Lionsgate

Power Rangers

Here’s a hypothetical for you: you’re a powerful magician from outer space who’s locked in a battle of wills with diabolical powers who want to destroy earth and its friendly human inhabitants. You’d want teenagers to help you fight, right? And not just any teenagers, but teenagers with attitude, correct? Of course you would. That’s why the Power Rangers are so popular, and have been for two decades. Now on the franchise’s 21st birthday, creator Haim Saban has announced that he’s partnering with Lionsgate to make a feature film with the karate chopping team that combines their individual battle vehicles into a mechanical beast worthy of Pacific Rim. This new Power Rangers movie marks the third feature film for the franchise, although the first two came back-to-back in the mid-90s when the series was first hitting its stride. Both were also low budget affairs that sought to bring the TV show into theaters, and while the first was a minor success, the second was a forgettable flop.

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Her political career may not have the ups and downs of say, a William Howard Taft (it’s also lacking fat-guy-in-bathtub anecdotes), but there’s some unseen force determined to give Hillary Clinton her own movie. This unseen force, whatever it may be, does not have a stellar track record. First came the conservative-produced Hillary: The Movie, which linked the former first lady to a series of seriously not-good scandals (despite what Scandal has lead us to believe, real-life scandals rarely involve steamy presidential love triangles that everyone can enjoy). The film was slated to release right before Mrs. Clinton’s performance in the 2008 Democratic Primaries, but the federal government intervened and shut the whole thing down. Hillary: The Movie was actually set to air solely on VOD, so the folks willing to pay for it would be the only ones affected by its various sordid accusations, but the mere threat of media-election tampering was enough to spurn on government action. Then it happened again. This summer, CNN had plans for a documentary on the First Lady-turned-Senator-turned-Secretary of State, but the entirety of our political spectrum stood up to proudly say “we hate this idea and you need to stop trying it.” Republicans, in protest of the documentary, voted to ban CNN from airing a all Republican debates in the coming election cycle. Meanwhile, every Democrat with aspirations to serve under a hypothetical President Hillary (which is essentially all Democrats) wouldn’t give CNN the time of day. CNN quickly folded; as did NBC, […]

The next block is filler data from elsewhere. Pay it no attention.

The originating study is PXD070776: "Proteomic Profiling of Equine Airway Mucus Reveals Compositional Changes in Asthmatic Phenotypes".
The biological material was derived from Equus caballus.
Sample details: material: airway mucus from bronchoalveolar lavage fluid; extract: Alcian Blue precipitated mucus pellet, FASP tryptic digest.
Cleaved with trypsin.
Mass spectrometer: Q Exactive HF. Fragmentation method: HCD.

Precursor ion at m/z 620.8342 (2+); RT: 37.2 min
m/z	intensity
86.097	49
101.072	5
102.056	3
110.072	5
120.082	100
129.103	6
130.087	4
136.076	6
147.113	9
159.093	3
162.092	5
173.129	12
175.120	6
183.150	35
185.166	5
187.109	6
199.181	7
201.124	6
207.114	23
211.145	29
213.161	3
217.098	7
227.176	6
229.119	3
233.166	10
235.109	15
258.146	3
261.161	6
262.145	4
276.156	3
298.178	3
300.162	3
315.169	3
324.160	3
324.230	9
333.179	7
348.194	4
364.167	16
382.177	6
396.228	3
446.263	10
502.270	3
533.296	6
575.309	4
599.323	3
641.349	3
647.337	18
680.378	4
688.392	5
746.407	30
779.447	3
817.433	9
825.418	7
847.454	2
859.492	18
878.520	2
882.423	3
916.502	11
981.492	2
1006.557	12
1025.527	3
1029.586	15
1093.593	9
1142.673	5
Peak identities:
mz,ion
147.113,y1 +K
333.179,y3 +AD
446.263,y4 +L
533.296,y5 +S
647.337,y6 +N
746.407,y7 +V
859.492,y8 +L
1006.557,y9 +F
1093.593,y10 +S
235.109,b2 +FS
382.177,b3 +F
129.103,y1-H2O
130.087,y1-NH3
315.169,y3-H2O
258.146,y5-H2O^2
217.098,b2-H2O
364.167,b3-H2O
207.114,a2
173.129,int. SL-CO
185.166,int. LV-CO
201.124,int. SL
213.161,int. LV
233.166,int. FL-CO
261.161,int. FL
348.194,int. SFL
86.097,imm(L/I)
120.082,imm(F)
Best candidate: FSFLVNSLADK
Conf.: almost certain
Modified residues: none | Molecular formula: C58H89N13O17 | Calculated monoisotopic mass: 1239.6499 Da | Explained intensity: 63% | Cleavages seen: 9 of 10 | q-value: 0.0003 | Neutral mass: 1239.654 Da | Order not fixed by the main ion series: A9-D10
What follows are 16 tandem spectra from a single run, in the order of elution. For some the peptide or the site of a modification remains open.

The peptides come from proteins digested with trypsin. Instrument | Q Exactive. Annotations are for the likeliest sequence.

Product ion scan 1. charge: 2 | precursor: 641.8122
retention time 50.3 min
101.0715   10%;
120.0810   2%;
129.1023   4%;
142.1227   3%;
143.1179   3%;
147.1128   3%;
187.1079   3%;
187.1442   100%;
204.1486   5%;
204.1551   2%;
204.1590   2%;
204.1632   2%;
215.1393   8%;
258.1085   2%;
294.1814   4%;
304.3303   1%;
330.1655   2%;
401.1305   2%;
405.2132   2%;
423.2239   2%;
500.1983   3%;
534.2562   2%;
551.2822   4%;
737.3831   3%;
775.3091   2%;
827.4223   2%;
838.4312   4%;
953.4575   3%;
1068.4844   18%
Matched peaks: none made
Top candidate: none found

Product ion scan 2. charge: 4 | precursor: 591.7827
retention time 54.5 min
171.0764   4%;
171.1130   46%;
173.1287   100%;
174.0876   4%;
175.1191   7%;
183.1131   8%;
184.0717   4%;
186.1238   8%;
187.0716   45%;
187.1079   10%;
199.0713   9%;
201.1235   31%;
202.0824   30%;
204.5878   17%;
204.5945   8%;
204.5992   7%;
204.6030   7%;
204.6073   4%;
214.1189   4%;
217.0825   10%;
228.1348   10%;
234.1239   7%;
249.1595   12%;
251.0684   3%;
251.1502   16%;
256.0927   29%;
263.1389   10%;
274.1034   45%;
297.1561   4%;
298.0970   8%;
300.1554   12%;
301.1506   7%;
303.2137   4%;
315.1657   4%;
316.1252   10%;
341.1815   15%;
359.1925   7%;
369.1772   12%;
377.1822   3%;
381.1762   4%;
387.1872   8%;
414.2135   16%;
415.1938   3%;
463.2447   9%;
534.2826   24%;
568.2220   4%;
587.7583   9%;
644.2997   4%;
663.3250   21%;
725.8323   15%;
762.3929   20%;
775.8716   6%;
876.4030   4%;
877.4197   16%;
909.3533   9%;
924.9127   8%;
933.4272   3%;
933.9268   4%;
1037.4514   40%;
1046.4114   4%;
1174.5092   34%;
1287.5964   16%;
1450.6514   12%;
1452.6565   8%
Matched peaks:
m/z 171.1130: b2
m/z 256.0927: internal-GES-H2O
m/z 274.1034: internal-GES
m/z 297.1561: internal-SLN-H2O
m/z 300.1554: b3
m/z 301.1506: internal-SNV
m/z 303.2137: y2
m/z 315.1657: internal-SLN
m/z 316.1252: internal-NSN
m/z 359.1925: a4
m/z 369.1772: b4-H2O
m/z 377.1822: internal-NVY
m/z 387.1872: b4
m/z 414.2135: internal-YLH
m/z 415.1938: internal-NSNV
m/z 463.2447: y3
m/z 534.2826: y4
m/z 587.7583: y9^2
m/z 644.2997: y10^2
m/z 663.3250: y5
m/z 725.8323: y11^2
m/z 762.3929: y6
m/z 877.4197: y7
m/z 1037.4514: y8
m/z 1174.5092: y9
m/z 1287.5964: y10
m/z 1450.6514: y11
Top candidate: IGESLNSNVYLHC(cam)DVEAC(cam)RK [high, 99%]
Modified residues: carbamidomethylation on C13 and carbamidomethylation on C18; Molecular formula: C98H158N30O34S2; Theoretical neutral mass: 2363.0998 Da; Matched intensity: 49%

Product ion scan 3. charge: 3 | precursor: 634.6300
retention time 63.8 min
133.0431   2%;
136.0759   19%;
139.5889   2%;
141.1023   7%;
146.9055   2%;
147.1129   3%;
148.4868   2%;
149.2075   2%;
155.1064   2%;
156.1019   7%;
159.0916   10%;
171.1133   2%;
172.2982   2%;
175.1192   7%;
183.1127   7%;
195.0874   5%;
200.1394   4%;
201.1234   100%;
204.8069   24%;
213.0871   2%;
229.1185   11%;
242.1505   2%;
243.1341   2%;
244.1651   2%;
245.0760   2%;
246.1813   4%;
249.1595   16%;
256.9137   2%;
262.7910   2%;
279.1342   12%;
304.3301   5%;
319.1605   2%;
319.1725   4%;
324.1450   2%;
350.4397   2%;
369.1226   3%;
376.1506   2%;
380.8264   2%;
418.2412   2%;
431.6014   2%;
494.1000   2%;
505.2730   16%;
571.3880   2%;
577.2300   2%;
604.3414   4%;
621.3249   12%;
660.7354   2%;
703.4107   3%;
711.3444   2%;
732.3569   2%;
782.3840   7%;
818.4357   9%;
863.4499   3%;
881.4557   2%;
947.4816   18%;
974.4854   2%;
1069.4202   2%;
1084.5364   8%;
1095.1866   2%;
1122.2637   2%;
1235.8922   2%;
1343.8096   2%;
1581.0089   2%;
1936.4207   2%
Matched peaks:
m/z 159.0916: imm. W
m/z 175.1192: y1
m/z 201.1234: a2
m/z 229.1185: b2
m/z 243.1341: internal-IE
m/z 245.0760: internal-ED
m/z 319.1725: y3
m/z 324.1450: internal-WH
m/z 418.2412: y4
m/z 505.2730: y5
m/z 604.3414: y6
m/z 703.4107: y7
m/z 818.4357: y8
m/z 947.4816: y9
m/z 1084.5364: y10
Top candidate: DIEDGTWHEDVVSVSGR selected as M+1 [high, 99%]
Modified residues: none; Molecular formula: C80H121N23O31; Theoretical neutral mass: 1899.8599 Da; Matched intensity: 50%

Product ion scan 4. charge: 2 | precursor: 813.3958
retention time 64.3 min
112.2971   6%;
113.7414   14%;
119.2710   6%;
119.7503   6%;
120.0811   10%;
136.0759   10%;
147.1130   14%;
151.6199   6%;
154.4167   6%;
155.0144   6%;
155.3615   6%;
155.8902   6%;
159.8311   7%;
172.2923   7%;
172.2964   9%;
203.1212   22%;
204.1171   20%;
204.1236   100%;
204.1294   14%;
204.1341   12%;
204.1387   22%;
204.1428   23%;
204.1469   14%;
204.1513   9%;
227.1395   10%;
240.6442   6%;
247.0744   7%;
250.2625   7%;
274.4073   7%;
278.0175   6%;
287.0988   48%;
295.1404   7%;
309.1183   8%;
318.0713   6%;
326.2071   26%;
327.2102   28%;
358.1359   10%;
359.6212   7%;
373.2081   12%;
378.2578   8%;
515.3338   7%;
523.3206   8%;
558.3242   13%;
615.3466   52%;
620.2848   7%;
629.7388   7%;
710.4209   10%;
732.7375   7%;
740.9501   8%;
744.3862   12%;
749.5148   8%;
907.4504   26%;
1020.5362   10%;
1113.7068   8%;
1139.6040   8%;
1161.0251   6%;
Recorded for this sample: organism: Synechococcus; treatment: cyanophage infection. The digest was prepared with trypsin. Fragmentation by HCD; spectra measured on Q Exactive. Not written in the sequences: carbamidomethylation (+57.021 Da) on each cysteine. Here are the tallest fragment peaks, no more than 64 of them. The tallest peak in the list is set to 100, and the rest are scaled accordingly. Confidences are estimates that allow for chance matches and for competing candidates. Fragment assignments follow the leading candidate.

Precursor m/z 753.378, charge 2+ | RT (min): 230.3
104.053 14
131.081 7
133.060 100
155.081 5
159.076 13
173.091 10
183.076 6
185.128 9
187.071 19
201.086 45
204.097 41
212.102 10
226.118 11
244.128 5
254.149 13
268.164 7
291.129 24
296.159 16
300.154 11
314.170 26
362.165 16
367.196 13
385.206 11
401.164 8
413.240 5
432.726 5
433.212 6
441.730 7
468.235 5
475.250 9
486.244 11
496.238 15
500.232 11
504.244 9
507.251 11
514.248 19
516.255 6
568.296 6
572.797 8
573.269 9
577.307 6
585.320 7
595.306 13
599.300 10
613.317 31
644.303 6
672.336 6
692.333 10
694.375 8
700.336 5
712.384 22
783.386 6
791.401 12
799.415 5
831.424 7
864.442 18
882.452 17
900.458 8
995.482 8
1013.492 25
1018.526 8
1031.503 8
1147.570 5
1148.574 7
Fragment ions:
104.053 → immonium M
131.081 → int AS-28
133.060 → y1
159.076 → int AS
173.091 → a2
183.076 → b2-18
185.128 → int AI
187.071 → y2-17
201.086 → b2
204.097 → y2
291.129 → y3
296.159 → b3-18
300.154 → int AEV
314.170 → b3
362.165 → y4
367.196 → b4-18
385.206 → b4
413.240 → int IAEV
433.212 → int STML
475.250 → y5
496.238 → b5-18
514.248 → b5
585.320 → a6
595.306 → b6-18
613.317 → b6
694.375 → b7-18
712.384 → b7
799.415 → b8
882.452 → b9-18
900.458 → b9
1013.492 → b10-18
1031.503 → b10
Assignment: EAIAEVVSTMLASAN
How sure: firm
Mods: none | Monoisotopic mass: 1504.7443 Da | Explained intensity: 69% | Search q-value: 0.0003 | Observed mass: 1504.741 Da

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nowyouseeme

Louis Leterrier’s heist thriller Now You See Me looked like it had a lot of potential. Not only was it put together by a director who seemed to have a penchant for making on screen action sing, but it boasted an ensemble cast of actors so talented, and so varied in their talents, that the chance to see them working together seemed like a can’t miss prospect. But, in practice, the film had a whole lot of problems. Leterrier’s flare for action was undermined by the fact that the script made us sit through lengthy, boring presentations of magic tricks that wouldn’t be possible outside of the context of a movie. The heist element of the film was undermined because, instead of being tense sequences where you knew the plan and you waited for everything to either come together or fall apart, the robberies were fantasy nonsense that relied on CG trickery, impossible physics, and flat-out cheating in the writing in order to be pulled off. Plus, the characters couldn’t even get developed properly, because to focus too much on the ones who were most interesting would have ruined the obvious, unsatisfying plot twists the third act thought were so important. The screenplay for Now You See Me was so bad, in fact, that our own Rob Hunter went as far as to refer to it as, “shameless, lazy stupidity.” There is one big thing that the movie managed to do right though. It made so much of our money […]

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Dredd 3D

Karl Urban said back in May that, “if people want to see another [Dredd] installment then they should be vocal about that because it can happen. The power of fandom can resurrect projects.” Now 2000 AD, the publisher behind “Judge Dredd,” is hoping the actor is right because they’ve launched a petition to ultimately send to Lionsgate. The enthusiasm is commendable, and those who feel strongly should absolutely do it (while knowing it signs you up for 2000 AD’s email list), but the cold water here is that Lionsgate is going to listen to dollar signs over signatures. On that front, Dredd was a disappointment at the box office with a reported budget of $45M before marketing and a total haul of $36.5M buoyed mostly by international markets. The movie has done really well on home video, racking up more than $10M on DVD alone this year, and those are the figures the studio cares about. By all means sign a petition to have your voice heard, but attach a .jpg of your Blu-ray receipt if you want it to really matter.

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Youre Next Masks